What Women Deserve - Sonya Renee
(Originally found on Upworthy’s fb page)
PERFECT. Perfect. Perfect.
u know everyone always talks about sexual tension but is there such a thing as platonic tension
like ‘wow youre really cool and funny and i want to be your friend but i dont feel like we’re there yet im just gonna stand here and hope you engage me in conversation’
Does giving up a baby for adoption erase all the extra personal expenses shelled out over the course of a pregnancy? Does it magically restore any pay or chance at advancement that you might have lost? Does the act of adoption fully return your body to its pre-pregnancy, uninjured state, such that you don’t need time off work to recover afterward? Does it decrease the cost of taking care of pregnancy-induced diabetes or other pregnancy-related conditions that don’t heal up right away? I don’t think so.
….yeah… All this.
My pregnancy with my son was totally uneventful but my pregnancy with my daughter was months of nausea, joint pain, back pain, rib pain, zero appetite which meant every meal was a forced meal, $85,000 worth of medical expenses associated with an early labor and a hospital stay, time off from work (obviously), a traumatic delivery that literally could have killed me, and complications with the epidural which resulted in migraines that kept me bedridden for weeks. Pregnancy can also permanently change your eyesight, your body shape (which then requires a whole new wardrobe), your skin and your hair.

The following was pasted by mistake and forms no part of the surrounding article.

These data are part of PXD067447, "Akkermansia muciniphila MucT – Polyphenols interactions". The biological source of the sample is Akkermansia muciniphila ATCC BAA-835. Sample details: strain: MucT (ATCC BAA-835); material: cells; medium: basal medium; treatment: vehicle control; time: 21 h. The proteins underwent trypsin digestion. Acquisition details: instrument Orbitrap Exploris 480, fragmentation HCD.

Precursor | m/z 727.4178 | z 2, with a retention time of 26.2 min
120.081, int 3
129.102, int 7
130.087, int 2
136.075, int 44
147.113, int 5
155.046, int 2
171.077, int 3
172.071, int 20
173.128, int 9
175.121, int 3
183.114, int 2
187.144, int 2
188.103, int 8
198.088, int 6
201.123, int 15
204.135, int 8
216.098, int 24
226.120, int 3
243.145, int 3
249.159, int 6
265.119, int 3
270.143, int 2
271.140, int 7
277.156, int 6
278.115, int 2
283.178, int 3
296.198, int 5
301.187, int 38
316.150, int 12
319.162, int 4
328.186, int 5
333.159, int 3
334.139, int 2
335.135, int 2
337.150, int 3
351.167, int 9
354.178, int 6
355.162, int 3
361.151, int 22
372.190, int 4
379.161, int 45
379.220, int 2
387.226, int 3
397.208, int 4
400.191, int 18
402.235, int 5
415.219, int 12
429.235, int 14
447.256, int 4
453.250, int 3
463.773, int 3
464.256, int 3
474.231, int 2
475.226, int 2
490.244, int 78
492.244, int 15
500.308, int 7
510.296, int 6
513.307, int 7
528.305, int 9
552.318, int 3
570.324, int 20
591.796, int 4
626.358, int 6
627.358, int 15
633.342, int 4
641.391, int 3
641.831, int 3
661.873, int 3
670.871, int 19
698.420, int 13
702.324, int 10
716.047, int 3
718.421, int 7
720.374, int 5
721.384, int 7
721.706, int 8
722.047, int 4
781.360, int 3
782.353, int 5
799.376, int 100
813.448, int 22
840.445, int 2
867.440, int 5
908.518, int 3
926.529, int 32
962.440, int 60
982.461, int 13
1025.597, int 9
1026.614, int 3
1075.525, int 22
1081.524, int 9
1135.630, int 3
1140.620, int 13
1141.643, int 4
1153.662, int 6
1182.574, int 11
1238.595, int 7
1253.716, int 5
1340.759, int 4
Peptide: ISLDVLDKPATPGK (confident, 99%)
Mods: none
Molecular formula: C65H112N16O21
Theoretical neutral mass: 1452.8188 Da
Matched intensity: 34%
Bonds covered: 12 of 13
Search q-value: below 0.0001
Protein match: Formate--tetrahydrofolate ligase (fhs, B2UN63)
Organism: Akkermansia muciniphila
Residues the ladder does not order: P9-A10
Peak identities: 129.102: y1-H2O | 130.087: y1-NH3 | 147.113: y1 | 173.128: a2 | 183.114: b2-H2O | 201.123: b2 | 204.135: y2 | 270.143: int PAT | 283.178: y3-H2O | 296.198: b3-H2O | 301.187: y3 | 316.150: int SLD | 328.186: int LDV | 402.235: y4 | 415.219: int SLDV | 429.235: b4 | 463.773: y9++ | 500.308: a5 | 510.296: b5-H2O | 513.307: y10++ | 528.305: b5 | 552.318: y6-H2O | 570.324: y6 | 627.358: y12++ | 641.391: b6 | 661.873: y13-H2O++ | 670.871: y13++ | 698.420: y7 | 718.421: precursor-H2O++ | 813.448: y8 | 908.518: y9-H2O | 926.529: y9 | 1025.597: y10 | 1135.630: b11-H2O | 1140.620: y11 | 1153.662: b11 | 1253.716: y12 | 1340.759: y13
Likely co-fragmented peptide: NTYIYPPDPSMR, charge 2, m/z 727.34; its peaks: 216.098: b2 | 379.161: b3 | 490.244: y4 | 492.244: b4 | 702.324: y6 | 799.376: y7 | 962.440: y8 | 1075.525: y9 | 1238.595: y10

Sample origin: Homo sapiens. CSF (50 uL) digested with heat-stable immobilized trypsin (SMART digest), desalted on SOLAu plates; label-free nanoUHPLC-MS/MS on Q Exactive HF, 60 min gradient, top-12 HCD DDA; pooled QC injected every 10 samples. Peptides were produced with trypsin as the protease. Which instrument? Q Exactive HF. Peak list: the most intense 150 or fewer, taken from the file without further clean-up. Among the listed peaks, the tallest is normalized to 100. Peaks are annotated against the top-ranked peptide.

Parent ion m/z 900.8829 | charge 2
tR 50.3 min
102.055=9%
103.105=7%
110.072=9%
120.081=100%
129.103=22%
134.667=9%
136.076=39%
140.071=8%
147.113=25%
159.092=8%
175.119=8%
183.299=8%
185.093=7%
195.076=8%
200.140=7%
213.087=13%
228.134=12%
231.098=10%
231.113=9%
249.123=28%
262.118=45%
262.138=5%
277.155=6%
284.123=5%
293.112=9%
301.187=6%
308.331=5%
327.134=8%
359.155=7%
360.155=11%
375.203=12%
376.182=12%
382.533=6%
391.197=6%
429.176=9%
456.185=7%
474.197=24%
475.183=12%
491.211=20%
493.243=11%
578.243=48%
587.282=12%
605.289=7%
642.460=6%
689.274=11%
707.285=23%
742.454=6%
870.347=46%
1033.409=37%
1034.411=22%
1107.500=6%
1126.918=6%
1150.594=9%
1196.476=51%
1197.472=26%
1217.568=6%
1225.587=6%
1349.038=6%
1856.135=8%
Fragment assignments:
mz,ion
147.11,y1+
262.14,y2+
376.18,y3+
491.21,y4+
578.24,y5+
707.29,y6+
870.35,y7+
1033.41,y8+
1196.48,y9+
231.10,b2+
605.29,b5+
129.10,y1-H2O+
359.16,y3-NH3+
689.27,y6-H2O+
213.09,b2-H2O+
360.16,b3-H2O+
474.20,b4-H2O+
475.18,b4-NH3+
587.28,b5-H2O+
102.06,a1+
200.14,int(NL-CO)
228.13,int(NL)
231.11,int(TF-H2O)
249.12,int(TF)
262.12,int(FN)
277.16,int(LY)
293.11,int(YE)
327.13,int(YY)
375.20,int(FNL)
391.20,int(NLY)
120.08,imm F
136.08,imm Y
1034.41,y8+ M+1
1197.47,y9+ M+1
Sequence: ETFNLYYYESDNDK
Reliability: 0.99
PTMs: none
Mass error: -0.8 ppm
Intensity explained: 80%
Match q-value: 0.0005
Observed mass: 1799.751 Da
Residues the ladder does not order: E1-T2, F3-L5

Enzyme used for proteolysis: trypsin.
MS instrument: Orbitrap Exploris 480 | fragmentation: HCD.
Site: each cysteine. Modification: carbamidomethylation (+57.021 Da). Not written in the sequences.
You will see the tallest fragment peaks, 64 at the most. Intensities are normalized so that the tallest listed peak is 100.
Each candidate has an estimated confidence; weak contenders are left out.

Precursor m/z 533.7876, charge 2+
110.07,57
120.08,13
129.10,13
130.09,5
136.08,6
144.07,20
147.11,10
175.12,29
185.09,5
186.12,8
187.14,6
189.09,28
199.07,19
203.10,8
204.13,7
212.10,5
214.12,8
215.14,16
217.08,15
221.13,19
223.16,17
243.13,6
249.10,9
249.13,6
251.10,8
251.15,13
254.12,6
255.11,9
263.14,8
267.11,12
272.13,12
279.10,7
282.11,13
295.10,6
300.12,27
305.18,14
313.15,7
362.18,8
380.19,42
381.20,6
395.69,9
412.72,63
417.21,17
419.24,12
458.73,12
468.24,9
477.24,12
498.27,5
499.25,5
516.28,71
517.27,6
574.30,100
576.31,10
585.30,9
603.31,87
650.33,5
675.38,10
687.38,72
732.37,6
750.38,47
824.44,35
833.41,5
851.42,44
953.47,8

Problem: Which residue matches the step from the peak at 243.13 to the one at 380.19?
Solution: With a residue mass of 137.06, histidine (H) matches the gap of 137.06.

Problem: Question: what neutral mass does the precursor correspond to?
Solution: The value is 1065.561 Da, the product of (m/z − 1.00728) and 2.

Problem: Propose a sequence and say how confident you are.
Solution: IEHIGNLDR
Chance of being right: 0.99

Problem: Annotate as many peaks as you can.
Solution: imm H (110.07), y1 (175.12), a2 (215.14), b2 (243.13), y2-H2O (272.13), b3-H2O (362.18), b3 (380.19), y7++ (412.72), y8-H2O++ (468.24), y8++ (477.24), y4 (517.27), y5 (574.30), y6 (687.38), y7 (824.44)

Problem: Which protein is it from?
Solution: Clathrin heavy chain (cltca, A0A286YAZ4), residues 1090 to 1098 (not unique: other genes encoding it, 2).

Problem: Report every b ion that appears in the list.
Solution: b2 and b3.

Let’s see… what else… oh! The REALLY awesome stuff you can get from pregnancy: chronic constipation, incontinence, hemorrhoids, varicose veins, stretched abdominal muscles which then make hernias more likely, vaginal tearing, and postpartum depression! Woo hoo!
So FUCK YES I’m pro-choice. Making laws that force a woman to go through a pregnancy against her will doesn’t just make you an asshole, it makes you evil. ~JJ
The problem that needs to be fixed is not kick all the girls out of YA, it’s teach boys that stories featuring female protagonists or written by female authors also apply to them. Boys fall in love. Boys want to be important. Boys have hopes and fears and dreams and ambitions. What boys also have is a sexist society in which they are belittled for “liking girl stuff.” Male is neutral, female is specific.
I heard someone mention that Sarah Rees Brennan’s THE DEMON’S LEXICON would be great for boys, but they’d never read it with that cover. Friends, then the problem is NOT with the book. It’s with the society that’s raising that boy. It’s with the community who inculcated that boy with the idea that he can’t read a book with an attractive guy on the cover.